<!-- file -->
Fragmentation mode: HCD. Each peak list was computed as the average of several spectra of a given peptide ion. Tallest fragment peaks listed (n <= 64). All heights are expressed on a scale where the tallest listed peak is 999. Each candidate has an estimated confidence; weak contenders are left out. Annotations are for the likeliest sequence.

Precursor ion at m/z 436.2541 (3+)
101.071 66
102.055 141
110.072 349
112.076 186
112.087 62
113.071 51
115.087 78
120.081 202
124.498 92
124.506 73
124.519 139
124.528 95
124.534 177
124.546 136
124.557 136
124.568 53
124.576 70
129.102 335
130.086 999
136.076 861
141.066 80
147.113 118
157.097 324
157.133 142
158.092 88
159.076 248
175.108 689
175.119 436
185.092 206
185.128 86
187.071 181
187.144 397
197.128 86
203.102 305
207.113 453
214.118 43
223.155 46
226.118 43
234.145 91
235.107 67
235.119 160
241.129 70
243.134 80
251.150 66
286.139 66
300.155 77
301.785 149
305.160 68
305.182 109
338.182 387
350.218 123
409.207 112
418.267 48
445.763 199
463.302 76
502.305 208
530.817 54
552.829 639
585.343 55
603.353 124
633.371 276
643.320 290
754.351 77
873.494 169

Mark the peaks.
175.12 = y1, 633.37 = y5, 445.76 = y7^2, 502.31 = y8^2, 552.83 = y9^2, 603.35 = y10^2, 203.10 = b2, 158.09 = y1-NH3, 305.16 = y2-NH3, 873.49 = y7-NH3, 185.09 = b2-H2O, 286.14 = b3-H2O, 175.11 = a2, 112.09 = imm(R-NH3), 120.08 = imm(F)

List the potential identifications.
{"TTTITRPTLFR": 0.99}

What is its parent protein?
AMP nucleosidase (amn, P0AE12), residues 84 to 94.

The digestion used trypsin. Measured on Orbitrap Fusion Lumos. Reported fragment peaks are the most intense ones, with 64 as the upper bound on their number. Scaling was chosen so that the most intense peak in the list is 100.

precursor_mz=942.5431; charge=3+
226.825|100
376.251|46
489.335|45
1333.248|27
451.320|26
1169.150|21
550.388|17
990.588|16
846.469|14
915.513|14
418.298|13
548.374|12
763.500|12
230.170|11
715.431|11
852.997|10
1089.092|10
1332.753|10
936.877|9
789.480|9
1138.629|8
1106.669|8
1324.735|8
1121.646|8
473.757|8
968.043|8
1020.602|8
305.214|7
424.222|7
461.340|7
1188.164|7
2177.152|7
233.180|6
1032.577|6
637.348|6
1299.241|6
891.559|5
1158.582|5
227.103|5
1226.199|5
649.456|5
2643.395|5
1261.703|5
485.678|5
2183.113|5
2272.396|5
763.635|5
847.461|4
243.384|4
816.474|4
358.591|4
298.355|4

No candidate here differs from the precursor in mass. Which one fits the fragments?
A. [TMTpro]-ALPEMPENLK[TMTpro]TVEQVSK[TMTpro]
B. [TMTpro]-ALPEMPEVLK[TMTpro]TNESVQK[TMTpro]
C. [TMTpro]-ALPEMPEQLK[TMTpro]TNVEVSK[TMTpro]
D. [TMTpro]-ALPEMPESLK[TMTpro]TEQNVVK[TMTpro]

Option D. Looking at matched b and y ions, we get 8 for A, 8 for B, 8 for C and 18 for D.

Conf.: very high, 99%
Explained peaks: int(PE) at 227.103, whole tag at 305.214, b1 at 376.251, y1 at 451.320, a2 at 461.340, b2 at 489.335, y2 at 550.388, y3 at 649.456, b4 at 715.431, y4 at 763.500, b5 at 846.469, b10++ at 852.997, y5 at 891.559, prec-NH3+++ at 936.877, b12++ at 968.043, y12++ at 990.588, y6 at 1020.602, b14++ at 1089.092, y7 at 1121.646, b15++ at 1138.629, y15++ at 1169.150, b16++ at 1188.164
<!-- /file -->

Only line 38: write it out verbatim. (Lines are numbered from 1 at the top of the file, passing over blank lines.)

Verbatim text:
214.118 43